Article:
Conservatives agree to support NDP motion to study wireless plan hikes

THE CANADIAN PRESS/Graeme RoyA BlackBerry Q10 smartphone is shown in Toronto, Tuesday, April 23, 2013. Graeme Roy / The Canadian Press

OTTAWA – The Conservatives say they will support an NDP motion to be introduced Wednesday to study the impacts of wireless plan price increases.

A spokesman for Industry Minister James Moore said the government will support Toronto NDP MP Peggy Nash’s motion, set to be introduced in industry committee, to study price increases from Canada’s three major wireless carriers and how they will affect consumers.

But Moore’s spokesman Jake Enwright criticized the NDP for coming out against this year’s budget when it was first introduced – because it includes a measure to cap domestic roaming fees.

“The NDP have been silent on wireless and digital policies since the summer,” said Enwright.

But the NDP has also criticized the Conservatives’ omnibus budget bills, because they contain some measures the party supports and others they don’t. Nash, her party’s industry critic, said the NDP has for years supported capping roaming rates.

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Nash also wants the committee to report its findings to the House of Commons by the end of April.

“We need to do a lot more to make wireless services more affordable for Canadians,” Nash said in an interview.

“The Conservatives have been buying ads and patting themselves on the back about wireless prices but this is a concrete example for consumers of their failure to create competition and better prices.”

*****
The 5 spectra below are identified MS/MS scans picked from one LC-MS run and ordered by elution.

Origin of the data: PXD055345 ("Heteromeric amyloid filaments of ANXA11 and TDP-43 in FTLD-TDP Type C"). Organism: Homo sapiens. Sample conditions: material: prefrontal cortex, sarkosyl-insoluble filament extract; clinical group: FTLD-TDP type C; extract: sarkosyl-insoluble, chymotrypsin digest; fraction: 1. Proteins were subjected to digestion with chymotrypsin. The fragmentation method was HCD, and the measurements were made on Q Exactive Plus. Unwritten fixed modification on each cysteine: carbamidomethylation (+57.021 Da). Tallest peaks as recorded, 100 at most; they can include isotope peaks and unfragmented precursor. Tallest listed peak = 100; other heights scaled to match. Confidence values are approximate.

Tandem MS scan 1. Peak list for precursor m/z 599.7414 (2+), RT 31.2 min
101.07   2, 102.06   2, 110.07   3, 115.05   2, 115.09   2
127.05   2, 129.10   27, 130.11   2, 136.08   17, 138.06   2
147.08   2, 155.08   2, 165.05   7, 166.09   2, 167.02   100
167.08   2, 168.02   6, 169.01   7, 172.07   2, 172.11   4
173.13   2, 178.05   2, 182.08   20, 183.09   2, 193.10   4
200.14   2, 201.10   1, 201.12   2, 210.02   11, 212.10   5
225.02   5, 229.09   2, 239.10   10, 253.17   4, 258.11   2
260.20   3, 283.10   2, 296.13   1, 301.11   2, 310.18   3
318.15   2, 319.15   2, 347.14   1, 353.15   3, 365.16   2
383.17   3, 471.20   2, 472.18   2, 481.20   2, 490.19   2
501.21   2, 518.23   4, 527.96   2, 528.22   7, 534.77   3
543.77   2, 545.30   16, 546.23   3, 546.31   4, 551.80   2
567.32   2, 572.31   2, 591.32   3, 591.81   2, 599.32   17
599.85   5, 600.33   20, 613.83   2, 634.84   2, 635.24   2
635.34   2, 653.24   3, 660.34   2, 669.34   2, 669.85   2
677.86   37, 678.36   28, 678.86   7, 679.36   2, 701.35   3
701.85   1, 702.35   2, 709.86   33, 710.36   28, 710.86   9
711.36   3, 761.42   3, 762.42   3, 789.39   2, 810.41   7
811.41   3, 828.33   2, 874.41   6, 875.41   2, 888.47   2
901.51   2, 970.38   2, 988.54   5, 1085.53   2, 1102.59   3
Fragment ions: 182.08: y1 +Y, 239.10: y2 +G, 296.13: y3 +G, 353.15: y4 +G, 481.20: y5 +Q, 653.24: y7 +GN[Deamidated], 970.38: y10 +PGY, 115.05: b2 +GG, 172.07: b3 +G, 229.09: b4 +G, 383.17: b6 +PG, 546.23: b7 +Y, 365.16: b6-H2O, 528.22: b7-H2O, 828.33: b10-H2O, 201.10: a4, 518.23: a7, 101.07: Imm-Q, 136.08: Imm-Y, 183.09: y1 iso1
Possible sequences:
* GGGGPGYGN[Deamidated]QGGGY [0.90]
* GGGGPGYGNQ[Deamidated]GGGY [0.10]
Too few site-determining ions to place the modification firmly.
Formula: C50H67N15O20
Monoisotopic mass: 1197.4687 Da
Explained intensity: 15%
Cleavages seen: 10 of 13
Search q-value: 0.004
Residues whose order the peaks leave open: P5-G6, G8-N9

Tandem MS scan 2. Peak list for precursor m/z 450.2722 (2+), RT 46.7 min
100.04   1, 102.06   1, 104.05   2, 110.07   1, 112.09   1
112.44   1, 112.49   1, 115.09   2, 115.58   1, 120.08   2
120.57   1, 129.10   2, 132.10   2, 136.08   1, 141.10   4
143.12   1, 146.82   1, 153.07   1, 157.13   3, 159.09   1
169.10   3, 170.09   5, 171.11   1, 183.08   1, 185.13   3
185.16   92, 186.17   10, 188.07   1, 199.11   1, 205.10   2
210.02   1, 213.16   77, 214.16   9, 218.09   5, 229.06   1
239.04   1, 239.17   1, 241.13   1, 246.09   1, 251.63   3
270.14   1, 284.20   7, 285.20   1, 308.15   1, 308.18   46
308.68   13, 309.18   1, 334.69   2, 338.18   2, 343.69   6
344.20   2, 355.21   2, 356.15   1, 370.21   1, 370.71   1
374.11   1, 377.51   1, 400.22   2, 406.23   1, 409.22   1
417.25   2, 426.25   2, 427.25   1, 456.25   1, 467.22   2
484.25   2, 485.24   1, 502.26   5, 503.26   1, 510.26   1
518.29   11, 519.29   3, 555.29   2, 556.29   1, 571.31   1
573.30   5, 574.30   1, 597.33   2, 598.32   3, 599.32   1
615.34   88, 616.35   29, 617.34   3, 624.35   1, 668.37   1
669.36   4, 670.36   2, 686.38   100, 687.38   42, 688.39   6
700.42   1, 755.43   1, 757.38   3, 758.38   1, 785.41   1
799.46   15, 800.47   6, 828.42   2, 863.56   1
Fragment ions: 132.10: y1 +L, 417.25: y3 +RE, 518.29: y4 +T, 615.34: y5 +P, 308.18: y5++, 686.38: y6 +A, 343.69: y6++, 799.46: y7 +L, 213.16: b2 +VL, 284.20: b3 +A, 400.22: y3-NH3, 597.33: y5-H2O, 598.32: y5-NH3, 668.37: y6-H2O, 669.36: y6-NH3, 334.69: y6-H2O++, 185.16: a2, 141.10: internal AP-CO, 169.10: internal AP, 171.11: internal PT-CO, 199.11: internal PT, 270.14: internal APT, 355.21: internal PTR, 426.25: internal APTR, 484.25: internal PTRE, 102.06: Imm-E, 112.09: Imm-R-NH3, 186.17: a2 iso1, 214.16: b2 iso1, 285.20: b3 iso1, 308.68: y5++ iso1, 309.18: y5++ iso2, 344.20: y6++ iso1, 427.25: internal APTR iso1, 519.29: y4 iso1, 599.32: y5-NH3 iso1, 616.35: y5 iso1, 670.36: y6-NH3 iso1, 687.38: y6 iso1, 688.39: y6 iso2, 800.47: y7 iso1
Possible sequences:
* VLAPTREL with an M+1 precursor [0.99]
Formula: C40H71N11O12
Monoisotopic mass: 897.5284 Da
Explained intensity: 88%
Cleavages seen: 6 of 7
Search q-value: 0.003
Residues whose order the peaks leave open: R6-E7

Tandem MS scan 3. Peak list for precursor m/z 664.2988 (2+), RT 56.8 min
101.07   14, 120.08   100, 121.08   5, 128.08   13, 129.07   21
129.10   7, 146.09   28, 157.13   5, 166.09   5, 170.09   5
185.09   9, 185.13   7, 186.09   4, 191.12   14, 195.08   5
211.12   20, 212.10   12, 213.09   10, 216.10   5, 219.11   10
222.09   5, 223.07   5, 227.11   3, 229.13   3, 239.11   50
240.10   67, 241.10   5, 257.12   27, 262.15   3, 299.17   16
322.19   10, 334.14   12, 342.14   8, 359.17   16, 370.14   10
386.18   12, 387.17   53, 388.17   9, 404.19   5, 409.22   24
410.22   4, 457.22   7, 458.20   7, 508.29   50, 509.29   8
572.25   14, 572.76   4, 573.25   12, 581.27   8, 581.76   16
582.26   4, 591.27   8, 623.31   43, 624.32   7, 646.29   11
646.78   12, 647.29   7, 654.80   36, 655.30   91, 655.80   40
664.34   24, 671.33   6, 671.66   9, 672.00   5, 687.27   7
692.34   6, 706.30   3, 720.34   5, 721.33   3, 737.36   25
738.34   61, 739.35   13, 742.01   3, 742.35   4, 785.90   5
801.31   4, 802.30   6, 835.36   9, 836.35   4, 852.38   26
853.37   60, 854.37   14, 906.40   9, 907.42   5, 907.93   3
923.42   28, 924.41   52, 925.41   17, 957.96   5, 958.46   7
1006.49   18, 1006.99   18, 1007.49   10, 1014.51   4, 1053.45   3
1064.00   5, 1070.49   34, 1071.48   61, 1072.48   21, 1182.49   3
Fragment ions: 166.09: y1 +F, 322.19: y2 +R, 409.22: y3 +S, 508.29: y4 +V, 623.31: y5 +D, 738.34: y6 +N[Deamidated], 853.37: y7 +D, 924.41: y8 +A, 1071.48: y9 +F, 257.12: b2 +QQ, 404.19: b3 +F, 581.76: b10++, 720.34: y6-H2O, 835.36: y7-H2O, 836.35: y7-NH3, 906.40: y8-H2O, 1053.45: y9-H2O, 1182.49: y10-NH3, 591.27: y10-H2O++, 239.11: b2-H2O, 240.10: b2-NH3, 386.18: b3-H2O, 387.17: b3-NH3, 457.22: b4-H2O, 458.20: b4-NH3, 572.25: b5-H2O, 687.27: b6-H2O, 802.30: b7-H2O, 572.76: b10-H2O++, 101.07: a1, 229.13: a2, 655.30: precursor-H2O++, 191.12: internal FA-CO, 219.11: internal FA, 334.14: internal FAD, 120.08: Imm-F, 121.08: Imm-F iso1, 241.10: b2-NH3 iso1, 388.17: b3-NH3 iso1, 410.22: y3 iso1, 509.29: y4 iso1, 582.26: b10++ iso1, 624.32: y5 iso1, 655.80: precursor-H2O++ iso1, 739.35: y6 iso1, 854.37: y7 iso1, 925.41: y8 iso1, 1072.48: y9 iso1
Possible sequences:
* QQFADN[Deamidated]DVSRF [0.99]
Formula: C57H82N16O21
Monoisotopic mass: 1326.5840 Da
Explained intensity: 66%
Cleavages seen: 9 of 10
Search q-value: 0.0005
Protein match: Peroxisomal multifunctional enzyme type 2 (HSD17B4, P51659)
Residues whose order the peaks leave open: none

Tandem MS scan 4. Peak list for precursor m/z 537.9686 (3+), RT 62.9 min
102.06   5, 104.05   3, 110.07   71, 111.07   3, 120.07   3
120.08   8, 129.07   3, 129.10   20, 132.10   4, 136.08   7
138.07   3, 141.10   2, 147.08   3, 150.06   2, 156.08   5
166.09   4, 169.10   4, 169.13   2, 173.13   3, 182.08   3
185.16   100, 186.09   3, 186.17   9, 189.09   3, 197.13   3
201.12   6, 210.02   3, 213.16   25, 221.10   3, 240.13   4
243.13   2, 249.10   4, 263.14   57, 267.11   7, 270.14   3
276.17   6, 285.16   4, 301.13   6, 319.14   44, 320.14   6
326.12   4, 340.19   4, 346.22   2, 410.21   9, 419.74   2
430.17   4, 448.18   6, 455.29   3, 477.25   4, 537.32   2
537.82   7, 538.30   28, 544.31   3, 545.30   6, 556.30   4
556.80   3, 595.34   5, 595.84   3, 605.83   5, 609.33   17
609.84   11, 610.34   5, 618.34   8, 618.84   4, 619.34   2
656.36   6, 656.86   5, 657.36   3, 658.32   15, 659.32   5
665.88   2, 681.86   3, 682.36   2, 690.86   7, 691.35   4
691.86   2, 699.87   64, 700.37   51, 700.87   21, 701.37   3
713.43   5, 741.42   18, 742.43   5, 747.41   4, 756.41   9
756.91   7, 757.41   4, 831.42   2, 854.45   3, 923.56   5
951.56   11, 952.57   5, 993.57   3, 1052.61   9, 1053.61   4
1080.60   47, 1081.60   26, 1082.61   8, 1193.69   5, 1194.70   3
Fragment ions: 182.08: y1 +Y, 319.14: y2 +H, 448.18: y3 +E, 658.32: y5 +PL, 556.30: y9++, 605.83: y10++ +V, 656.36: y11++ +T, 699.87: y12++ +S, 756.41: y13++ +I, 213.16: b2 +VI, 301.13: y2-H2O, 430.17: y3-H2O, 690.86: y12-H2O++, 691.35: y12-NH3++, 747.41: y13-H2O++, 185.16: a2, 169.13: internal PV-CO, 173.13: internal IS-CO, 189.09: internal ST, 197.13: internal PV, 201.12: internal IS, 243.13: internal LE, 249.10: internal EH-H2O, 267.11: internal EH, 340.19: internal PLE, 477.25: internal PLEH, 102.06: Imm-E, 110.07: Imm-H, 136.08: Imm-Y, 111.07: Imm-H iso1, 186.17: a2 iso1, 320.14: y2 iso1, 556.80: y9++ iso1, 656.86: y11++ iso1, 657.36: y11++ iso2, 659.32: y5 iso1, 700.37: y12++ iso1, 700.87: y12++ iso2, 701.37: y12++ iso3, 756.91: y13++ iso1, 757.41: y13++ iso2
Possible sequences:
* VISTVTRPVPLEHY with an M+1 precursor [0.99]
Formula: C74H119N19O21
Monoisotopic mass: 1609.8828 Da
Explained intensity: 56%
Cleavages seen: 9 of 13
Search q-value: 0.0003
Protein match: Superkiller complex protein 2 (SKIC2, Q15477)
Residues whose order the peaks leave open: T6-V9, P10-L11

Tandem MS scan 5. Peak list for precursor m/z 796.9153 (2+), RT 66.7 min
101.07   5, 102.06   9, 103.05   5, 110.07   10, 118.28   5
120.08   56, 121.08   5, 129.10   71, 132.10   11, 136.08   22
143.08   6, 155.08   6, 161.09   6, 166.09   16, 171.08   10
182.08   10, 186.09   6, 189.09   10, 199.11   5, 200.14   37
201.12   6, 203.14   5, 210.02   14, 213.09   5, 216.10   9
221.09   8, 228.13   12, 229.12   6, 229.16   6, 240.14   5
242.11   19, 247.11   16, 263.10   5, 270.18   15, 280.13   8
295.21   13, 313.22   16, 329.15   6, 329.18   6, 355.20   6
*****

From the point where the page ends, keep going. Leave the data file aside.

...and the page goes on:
Conservative MP Joyce Bateman, who sits on the committee, said she hasn’t seen the motion but she supports the idea.

But Bateman said it’s unrealistic to have a report completed by the end of the month, especially with a two-week break coming up over Easter.

“It sounds very interesting and absolutely congruent with the position of our government,” Bateman said. “I look forward to seeing it with interest.”

Nash cited increases that include a $5 base plan hike in most areas of the country by Rogers and Bell in March, and Telus in January, according to reports.

But a spokesman for Telus said that’s not exactly accurate.

While the company increased its unlimited nationwide talk and text plan rates by $5 in January, it recently decreased rates for the most popular data plans by $5 and added two new data plans, spokesman Shawn Hall wrote in an email.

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“Wireless is one of Canada’s most competitive industries, and that’s reflected in ongoing price competition,” Hall wrote.

Nash said the government’s recent wireless spectrum auction – which raked in a record $5.27 billion and saw a fourth player, Videotron, enter into the mix – has not helped consumers.

She said her party would like to see improved tower sharing, reduced roaming rates and more spectrum set aside for smaller carriers to increase competition.

“If we take a look at this latest price increase it’s going to be able to shed some light on the fact that what the Conservatives have been doing so far just isn’t working,” she said.

Nash said if the motion passes, it’s possible representatives from the three big telecom companies would appear at committee to testify.

A Rogers spokeswoman said the company would be happy to participate in a committee study. But Jennifer Kett said Rogers has not changed its prices on all plans and many have stayed the same.

“Like any business, we regularly adjust our prices and the services we offer,” Kett wrote in an email.

Text of Nash’s motion:

That the Standing Committee on Industry, science and technology undertake a study of recent wireless plan price increases by Canadian wireless carriers and their impact on the affordability of life for consumers and report its findings to the House by April 30, 2014.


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